However, in 1930 Dr. C. Snouck Hurgronje of Leiden prepared a more literal translation (http://avalon NULL.law NULL.yale NULL.edu/18th_century/bar1796e NULL.asp) of Article 12:
“Praise be to God [Allah]! Declaration of the twelfth article. If there arises a disturbance between us both sides, and it becomes a serious dispute, and the American Consul is not able to make clear (settle) his affair, and (then) the affair shall remain suspended between them both, between the Pasha of Tripoli, may God strengthen him, in the well-protected Algiers, has taken cognizance of the matter. We shall accept whatever decision he enjoins on us, and we shall agree with this condition and his seal (i.e., the decision sealed by him); may God make it all permanent love and a good conclusion between us in the beginning and the end, by His grace and favor, amen!”
The differences between the two translations are obvious.
3. Joel Barlow, an American diplomat, was a key figure in negotiating the Treaty, and some credit him with the translation. Barlow had been a chaplain under General Washington during the War for Independence, but many believe that after the War he left Christian orthodoxy and became either a deist or an atheist. Some have speculated that Barlow’s religious unorthodoxy may have influenced his translation of the Treaty. However, it is uncertain whether Barlow translated the Treaty; some claim he did not know Arabic.
4. Those who believe the Treaty of Tripoli establishes the secular character of America argue that it doesn’t matter what the Arabic version of the Treaty says; it was the English version (Barlow translation) that was read and approved by the Senate. I believe it does matter. A treaty is a contract between two (or more) nations, and essential feature of any contract is an agreement on terms, commonly called a “meeting of minds.” If A contracts to sell his house to B, and A’s version of the contract lists a selling price of $200,000 while B’s version lists the selling price as $100,000, there obviously is no meeting of minds and therefore there is no valid contract. If the difference is over an essential element, this lack of a meeting of minds results in the invalidation of the contract; if the difference is over a non-essential element, then maybe only that provision of the contract would be invalid. At the very least, there was no meeting of minds between the United States and Tripoli concerning the alleged Article 11; therefore, at the very least, that article is invalid.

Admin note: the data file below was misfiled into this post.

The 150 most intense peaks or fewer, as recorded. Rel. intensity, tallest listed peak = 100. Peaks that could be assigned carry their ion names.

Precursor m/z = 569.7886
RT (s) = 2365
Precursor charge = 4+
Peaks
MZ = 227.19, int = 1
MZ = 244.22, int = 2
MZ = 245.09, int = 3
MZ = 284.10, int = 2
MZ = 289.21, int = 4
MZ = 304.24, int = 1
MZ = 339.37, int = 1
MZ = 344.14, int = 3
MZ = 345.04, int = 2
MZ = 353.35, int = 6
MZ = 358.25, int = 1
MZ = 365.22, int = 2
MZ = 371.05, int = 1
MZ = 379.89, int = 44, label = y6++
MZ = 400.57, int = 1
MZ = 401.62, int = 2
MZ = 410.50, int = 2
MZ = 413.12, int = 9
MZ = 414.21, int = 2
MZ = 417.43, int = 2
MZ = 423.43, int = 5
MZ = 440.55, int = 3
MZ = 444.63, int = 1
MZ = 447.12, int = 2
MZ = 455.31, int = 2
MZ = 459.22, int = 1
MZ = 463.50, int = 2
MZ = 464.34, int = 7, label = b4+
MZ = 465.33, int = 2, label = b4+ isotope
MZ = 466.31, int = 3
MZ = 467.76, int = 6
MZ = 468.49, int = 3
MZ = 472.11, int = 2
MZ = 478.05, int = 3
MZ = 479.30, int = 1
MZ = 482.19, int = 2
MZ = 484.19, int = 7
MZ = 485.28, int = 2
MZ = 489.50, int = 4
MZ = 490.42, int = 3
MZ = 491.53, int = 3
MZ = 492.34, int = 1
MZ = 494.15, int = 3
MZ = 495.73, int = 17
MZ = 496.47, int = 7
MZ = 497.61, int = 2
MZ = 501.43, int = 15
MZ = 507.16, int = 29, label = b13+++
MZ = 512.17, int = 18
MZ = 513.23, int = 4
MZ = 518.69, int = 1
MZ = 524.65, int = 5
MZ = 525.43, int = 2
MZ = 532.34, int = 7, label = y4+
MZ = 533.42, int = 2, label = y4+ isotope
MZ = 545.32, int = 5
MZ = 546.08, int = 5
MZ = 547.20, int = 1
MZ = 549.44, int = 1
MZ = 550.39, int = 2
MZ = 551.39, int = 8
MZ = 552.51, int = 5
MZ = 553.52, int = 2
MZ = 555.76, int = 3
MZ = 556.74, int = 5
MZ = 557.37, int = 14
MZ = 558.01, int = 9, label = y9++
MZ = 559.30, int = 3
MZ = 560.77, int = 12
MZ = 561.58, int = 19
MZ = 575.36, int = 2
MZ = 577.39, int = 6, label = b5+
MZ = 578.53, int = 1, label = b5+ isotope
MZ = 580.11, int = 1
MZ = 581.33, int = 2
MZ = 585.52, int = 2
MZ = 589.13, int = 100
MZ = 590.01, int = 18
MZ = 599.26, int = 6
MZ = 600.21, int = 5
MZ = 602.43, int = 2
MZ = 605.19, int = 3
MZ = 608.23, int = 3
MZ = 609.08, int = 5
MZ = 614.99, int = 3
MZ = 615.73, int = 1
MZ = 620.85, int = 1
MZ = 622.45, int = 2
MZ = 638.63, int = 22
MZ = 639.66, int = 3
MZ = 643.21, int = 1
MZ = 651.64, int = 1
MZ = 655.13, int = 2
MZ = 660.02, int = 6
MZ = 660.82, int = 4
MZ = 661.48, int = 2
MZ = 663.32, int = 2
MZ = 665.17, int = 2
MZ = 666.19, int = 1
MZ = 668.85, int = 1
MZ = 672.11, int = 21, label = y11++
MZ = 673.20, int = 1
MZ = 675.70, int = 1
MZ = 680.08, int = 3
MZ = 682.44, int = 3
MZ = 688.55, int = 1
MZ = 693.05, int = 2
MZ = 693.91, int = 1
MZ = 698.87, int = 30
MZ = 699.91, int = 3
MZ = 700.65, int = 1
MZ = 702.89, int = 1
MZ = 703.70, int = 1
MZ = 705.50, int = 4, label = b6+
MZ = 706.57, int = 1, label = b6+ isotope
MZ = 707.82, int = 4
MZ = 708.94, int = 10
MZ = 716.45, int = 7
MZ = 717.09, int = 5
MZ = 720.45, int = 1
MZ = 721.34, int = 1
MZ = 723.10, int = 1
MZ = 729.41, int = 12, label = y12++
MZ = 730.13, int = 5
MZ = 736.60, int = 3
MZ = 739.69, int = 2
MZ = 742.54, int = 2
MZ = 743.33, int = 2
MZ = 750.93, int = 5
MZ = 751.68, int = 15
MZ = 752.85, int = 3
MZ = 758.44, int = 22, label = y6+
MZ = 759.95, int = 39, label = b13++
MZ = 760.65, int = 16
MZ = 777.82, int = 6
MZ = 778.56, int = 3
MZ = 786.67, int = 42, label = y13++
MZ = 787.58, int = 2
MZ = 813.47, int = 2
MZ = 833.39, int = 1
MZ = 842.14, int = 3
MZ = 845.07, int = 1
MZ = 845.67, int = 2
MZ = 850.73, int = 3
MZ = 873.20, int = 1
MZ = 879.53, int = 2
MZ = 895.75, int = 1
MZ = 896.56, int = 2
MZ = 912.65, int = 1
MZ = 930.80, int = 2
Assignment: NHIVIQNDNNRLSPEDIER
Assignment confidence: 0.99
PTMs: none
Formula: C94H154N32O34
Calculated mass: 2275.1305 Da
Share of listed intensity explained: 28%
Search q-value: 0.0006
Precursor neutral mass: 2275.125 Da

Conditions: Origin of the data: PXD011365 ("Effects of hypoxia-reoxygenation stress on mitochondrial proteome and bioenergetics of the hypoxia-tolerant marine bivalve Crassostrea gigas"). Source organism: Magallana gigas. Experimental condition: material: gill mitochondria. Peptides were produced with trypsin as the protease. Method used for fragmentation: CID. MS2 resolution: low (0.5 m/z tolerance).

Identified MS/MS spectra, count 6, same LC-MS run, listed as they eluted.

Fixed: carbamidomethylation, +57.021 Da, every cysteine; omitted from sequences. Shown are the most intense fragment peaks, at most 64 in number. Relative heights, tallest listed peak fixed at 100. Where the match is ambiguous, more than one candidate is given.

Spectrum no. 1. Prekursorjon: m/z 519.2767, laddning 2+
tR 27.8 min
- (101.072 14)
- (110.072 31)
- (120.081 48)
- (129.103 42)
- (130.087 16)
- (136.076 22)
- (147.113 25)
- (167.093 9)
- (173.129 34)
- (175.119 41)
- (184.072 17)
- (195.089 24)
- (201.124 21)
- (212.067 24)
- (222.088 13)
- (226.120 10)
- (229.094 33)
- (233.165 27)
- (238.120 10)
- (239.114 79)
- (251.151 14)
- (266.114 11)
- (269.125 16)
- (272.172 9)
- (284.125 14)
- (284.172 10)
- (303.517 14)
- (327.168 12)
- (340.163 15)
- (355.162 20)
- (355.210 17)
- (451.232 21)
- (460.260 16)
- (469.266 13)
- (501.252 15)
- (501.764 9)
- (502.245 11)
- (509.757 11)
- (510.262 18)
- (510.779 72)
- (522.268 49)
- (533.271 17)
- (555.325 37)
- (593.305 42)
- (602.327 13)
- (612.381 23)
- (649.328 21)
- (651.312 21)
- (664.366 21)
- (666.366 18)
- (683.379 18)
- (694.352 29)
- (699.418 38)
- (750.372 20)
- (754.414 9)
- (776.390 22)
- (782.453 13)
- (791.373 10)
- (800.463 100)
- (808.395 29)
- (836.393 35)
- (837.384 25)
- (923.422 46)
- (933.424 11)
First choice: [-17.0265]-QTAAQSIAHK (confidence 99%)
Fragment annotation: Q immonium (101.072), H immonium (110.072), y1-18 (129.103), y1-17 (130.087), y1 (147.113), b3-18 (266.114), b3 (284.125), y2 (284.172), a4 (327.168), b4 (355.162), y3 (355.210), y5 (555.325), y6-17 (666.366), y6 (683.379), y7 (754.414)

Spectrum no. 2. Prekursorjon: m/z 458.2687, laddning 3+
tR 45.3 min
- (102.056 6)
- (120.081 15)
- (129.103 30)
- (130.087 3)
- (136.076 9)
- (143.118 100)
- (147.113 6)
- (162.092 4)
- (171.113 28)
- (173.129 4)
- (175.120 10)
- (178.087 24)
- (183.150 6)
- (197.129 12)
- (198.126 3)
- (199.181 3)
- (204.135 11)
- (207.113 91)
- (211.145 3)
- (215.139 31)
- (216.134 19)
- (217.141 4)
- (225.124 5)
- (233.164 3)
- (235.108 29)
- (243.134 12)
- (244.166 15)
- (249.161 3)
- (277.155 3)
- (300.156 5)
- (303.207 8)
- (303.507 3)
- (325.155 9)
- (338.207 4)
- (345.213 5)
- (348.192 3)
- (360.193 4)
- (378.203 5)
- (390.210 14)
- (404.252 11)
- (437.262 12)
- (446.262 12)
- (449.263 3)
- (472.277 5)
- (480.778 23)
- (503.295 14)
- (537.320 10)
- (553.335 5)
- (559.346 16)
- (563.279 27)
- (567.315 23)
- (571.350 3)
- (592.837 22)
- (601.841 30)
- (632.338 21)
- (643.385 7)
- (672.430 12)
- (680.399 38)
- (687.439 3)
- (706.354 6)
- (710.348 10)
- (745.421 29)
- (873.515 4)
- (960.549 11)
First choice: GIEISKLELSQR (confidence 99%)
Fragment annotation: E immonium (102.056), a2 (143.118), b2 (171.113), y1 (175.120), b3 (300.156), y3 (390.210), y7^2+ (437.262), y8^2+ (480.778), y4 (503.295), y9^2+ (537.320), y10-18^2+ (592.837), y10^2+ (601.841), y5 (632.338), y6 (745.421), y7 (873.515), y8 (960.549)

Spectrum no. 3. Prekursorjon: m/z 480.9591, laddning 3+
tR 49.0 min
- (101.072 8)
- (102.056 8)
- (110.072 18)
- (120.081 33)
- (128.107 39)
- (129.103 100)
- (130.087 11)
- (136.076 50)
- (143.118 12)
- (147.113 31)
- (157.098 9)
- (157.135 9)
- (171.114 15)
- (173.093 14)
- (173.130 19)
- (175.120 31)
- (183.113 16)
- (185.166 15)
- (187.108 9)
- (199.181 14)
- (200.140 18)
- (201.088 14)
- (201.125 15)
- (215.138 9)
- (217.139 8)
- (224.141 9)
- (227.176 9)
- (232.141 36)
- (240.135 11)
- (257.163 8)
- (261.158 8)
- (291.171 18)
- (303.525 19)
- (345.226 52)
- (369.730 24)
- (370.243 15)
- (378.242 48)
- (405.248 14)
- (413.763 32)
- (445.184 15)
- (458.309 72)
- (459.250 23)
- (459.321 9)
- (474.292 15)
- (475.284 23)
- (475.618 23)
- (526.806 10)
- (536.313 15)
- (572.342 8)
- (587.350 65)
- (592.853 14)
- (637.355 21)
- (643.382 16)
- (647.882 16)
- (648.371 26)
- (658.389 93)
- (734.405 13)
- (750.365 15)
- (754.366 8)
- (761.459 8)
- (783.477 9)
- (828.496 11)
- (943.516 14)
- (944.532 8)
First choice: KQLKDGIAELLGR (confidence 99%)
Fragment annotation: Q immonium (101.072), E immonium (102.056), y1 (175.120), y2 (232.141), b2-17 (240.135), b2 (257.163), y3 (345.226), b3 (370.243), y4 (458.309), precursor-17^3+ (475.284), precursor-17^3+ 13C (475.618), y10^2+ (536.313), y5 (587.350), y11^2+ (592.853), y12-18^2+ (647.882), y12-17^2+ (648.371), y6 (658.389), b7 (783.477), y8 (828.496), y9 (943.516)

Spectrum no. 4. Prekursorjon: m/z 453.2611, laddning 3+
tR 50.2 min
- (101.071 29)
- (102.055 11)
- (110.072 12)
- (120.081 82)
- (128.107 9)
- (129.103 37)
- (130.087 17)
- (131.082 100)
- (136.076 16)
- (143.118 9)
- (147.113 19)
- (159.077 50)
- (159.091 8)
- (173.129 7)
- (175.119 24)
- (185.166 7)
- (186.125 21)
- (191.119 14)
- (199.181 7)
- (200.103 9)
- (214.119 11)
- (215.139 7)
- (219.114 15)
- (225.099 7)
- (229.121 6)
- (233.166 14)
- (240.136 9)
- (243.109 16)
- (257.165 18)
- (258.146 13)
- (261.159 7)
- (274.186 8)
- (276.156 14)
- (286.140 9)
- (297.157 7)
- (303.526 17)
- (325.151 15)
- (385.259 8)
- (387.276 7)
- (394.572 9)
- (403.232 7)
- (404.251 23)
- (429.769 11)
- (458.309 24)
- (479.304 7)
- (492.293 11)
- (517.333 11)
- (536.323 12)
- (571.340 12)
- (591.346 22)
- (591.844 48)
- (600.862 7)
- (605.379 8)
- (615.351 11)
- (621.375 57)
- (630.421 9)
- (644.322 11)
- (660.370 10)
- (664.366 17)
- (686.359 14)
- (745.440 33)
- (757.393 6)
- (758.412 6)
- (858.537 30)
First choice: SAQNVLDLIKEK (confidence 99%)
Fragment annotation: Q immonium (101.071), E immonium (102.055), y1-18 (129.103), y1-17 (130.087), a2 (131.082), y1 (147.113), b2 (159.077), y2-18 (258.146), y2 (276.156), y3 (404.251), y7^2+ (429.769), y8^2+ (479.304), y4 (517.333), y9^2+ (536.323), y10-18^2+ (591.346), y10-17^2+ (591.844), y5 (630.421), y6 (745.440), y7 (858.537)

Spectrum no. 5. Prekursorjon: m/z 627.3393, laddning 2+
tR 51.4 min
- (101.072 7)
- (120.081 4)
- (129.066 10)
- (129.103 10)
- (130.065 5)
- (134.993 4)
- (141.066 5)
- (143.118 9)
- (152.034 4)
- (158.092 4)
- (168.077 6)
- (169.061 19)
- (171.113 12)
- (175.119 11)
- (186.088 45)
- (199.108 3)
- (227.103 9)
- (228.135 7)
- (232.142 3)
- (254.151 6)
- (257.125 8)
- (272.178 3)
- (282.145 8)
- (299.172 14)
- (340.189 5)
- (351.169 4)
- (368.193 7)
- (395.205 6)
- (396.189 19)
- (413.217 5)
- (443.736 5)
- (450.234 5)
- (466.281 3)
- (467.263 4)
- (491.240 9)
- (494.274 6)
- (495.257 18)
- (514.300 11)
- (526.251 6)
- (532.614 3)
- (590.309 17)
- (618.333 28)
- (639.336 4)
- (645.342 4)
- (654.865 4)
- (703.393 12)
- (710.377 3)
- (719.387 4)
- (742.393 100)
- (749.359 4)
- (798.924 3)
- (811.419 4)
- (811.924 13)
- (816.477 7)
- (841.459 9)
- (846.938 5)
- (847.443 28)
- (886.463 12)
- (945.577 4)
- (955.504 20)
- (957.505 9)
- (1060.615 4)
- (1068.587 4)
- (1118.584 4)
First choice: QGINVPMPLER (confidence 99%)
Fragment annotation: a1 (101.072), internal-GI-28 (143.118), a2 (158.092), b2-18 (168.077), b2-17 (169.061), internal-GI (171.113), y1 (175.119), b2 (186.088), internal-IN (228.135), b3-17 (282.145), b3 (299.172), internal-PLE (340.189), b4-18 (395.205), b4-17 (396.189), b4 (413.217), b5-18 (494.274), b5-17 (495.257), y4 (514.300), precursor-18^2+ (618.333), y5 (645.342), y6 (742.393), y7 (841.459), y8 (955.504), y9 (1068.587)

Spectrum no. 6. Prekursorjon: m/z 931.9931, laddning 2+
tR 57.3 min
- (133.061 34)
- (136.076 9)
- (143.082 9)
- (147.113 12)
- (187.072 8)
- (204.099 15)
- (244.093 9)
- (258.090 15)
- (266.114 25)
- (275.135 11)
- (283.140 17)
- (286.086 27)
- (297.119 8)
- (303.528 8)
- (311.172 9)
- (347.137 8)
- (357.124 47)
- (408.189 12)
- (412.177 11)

5. Piracy continued despite the Treaty, resulting in war with Tripoli in 1801. The Jefferson Administration negotiated and adopted a new treaty with Tripoli on April 17, 1806. The 1806 treaty does not include the so-called Article 11 of the old Treaty or any language remotely similar thereto.
All things considered, it is very unlikely that the so-called Article 11 is genuine, and even if it is genuine, it is a very frail reed on which to base an argument that America was not founded on Christian principles.
Finally, those who use the Treaty of Tripoli to prove that America is not a Christian nation, usually ignore the Treaty of Paris of 1783 (http://www NULL.ourdocuments NULL.gov/doc NULL.php?flash=false&doc=6&page=transcript). The Treaty of Paris, negotiated by Ben Franklin and John Adams among others, is truly a foundational document for the United States, because by this Treaty England recognized American independence. And there is no question about the validity or the wording of the Treaty of Paris. It begins with the words: “In the Name of the most holy and undivided Trinity… .”